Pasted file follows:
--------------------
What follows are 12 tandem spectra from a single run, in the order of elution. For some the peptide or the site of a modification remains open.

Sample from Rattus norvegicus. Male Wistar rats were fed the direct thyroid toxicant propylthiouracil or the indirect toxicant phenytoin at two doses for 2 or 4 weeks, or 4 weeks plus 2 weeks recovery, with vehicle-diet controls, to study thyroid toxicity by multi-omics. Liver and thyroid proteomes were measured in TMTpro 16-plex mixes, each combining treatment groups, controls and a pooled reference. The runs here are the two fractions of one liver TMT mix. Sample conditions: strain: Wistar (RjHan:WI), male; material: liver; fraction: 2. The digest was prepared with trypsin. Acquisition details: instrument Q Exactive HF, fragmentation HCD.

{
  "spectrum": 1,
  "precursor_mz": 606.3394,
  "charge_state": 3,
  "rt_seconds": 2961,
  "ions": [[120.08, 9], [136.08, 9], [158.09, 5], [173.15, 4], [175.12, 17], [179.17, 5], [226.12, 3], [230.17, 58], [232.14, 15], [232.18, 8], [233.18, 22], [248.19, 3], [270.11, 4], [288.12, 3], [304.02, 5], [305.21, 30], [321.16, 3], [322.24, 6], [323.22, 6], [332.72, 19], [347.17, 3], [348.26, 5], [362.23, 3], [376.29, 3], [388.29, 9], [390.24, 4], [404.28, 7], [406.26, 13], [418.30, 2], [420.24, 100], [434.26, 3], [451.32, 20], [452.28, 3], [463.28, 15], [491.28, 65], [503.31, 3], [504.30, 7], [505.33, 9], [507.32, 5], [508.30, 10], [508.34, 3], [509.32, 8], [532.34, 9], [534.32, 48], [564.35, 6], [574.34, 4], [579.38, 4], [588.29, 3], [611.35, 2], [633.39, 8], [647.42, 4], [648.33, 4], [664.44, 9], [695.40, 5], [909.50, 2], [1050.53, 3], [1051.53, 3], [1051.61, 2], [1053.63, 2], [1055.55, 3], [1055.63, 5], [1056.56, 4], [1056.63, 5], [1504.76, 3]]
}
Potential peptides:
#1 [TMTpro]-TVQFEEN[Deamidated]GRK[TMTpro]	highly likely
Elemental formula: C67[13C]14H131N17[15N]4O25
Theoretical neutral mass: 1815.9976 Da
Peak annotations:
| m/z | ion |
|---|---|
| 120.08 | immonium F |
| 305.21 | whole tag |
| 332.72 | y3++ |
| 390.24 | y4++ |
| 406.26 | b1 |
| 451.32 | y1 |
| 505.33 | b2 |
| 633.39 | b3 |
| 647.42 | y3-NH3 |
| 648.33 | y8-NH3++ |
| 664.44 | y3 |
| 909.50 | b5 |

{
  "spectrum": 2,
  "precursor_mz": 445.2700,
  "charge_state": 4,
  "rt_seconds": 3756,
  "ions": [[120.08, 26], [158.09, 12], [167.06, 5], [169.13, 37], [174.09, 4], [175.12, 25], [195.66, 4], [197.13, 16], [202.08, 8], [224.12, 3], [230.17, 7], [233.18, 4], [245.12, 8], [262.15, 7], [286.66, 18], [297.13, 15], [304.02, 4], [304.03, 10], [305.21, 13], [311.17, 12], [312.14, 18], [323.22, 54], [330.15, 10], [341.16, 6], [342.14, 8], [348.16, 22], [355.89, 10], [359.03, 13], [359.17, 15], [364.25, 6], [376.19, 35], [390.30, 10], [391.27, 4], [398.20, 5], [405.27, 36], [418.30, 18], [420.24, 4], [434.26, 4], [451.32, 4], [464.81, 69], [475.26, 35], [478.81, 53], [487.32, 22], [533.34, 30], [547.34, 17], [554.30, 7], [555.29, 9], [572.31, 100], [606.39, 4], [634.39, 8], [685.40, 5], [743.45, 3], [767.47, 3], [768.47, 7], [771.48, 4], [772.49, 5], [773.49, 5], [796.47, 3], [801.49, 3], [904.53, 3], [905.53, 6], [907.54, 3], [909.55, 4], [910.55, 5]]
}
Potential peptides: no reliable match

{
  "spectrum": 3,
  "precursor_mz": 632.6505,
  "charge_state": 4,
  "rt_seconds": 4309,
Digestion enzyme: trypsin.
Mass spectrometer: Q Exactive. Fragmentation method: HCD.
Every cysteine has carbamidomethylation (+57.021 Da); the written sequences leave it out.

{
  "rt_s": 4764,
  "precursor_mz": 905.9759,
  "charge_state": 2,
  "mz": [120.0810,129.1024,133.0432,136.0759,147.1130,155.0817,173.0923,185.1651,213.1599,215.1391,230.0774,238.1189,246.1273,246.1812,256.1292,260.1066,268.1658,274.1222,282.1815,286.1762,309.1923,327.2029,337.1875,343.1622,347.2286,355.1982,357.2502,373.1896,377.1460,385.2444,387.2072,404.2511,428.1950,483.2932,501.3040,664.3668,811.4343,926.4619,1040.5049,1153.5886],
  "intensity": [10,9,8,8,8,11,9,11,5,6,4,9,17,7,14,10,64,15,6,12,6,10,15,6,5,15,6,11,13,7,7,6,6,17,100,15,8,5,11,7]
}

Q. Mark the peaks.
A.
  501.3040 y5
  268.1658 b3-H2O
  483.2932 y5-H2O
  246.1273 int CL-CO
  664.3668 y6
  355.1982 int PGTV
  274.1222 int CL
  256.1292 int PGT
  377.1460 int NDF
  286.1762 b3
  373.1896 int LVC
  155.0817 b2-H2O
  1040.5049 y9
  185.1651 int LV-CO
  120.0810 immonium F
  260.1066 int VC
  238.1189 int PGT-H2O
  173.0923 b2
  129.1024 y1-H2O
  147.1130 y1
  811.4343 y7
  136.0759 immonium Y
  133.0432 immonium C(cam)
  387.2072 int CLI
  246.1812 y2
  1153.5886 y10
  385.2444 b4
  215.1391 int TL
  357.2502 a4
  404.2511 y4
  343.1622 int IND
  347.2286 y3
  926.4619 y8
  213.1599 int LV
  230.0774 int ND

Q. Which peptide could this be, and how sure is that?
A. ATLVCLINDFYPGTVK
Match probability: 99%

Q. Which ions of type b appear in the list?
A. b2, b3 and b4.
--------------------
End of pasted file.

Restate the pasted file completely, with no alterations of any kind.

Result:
What follows are 12 tandem spectra from a single run, in the order of elution. For some the peptide or the site of a modification remains open.

Sample from Rattus norvegicus. Male Wistar rats were fed the direct thyroid toxicant propylthiouracil or the indirect toxicant phenytoin at two doses for 2 or 4 weeks, or 4 weeks plus 2 weeks recovery, with vehicle-diet controls, to study thyroid toxicity by multi-omics. Liver and thyroid proteomes were measured in TMTpro 16-plex mixes, each combining treatment groups, controls and a pooled reference. The runs here are the two fractions of one liver TMT mix. Sample conditions: strain: Wistar (RjHan:WI), male; material: liver; fraction: 2. The digest was prepared with trypsin. Acquisition details: instrument Q Exactive HF, fragmentation HCD.

{
  "spectrum": 1,
  "precursor_mz": 606.3394,
  "charge_state": 3,
  "rt_seconds": 2961,
  "ions": [[120.08, 9], [136.08, 9], [158.09, 5], [173.15, 4], [175.12, 17], [179.17, 5], [226.12, 3], [230.17, 58], [232.14, 15], [232.18, 8], [233.18, 22], [248.19, 3], [270.11, 4], [288.12, 3], [304.02, 5], [305.21, 30], [321.16, 3], [322.24, 6], [323.22, 6], [332.72, 19], [347.17, 3], [348.26, 5], [362.23, 3], [376.29, 3], [388.29, 9], [390.24, 4], [404.28, 7], [406.26, 13], [418.30, 2], [420.24, 100], [434.26, 3], [451.32, 20], [452.28, 3], [463.28, 15], [491.28, 65], [503.31, 3], [504.30, 7], [505.33, 9], [507.32, 5], [508.30, 10], [508.34, 3], [509.32, 8], [532.34, 9], [534.32, 48], [564.35, 6], [574.34, 4], [579.38, 4], [588.29, 3], [611.35, 2], [633.39, 8], [647.42, 4], [648.33, 4], [664.44, 9], [695.40, 5], [909.50, 2], [1050.53, 3], [1051.53, 3], [1051.61, 2], [1053.63, 2], [1055.55, 3], [1055.63, 5], [1056.56, 4], [1056.63, 5], [1504.76, 3]]
}
Potential peptides:
#1 [TMTpro]-TVQFEEN[Deamidated]GRK[TMTpro]	highly likely
Elemental formula: C67[13C]14H131N17[15N]4O25
Theoretical neutral mass: 1815.9976 Da
Peak annotations:
| m/z | ion |
|---|---|
| 120.08 | immonium F |
| 305.21 | whole tag |
| 332.72 | y3++ |
| 390.24 | y4++ |
| 406.26 | b1 |
| 451.32 | y1 |
| 505.33 | b2 |
| 633.39 | b3 |
| 647.42 | y3-NH3 |
| 648.33 | y8-NH3++ |
| 664.44 | y3 |
| 909.50 | b5 |

{
  "spectrum": 2,
  "precursor_mz": 445.2700,
  "charge_state": 4,
  "rt_seconds": 3756,
  "ions": [[120.08, 26], [158.09, 12], [167.06, 5], [169.13, 37], [174.09, 4], [175.12, 25], [195.66, 4], [197.13, 16], [202.08, 8], [224.12, 3], [230.17, 7], [233.18, 4], [245.12, 8], [262.15, 7], [286.66, 18], [297.13, 15], [304.02, 4], [304.03, 10], [305.21, 13], [311.17, 12], [312.14, 18], [323.22, 54], [330.15, 10], [341.16, 6], [342.14, 8], [348.16, 22], [355.89, 10], [359.03, 13], [359.17, 15], [364.25, 6], [376.19, 35], [390.30, 10], [391.27, 4], [398.20, 5], [405.27, 36], [418.30, 18], [420.24, 4], [434.26, 4], [451.32, 4], [464.81, 69], [475.26, 35], [478.81, 53], [487.32, 22], [533.34, 30], [547.34, 17], [554.30, 7], [555.29, 9], [572.31, 100], [606.39, 4], [634.39, 8], [685.40, 5], [743.45, 3], [767.47, 3], [768.47, 7], [771.48, 4], [772.49, 5], [773.49, 5], [796.47, 3], [801.49, 3], [904.53, 3], [905.53, 6], [907.54, 3], [909.55, 4], [910.55, 5]]
}
Potential peptides: no reliable match

{
  "spectrum": 3,
  "precursor_mz": 632.6505,
  "charge_state": 4,
  "rt_seconds": 4309,
Digestion enzyme: trypsin.
Mass spectrometer: Q Exactive. Fragmentation method: HCD.
Every cysteine has carbamidomethylation (+57.021 Da); the written sequences leave it out.

{
  "rt_s": 4764,
  "precursor_mz": 905.9759,
  "charge_state": 2,
  "mz": [120.0810,129.1024,133.0432,136.0759,147.1130,155.0817,173.0923,185.1651,213.1599,215.1391,230.0774,238.1189,246.1273,246.1812,256.1292,260.1066,268.1658,274.1222,282.1815,286.1762,309.1923,327.2029,337.1875,343.1622,347.2286,355.1982,357.2502,373.1896,377.1460,385.2444,387.2072,404.2511,428.1950,483.2932,501.3040,664.3668,811.4343,926.4619,1040.5049,1153.5886],
  "intensity": [10,9,8,8,8,11,9,11,5,6,4,9,17,7,14,10,64,15,6,12,6,10,15,6,5,15,6,11,13,7,7,6,6,17,100,15,8,5,11,7]
}

Q. Mark the peaks.
A.
  501.3040 y5
  268.1658 b3-H2O
  483.2932 y5-H2O
  246.1273 int CL-CO
  664.3668 y6
  355.1982 int PGTV
  274.1222 int CL
  256.1292 int PGT
  377.1460 int NDF
  286.1762 b3
  373.1896 int LVC
  155.0817 b2-H2O
  1040.5049 y9
  185.1651 int LV-CO
  120.0810 immonium F
  260.1066 int VC
  238.1189 int PGT-H2O
  173.0923 b2
  129.1024 y1-H2O
  147.1130 y1
  811.4343 y7
  136.0759 immonium Y
  133.0432 immonium C(cam)
  387.2072 int CLI
  246.1812 y2
  1153.5886 y10
  385.2444 b4
  215.1391 int TL
  357.2502 a4
  404.2511 y4
  343.1622 int IND
  347.2286 y3
  926.4619 y8
  213.1599 int LV
  230.0774 int ND

Q. Which peptide could this be, and how sure is that?
A. ATLVCLINDFYPGTVK
Match probability: 99%

Q. Which ions of type b appear in the list?
A. b2, b3 and b4.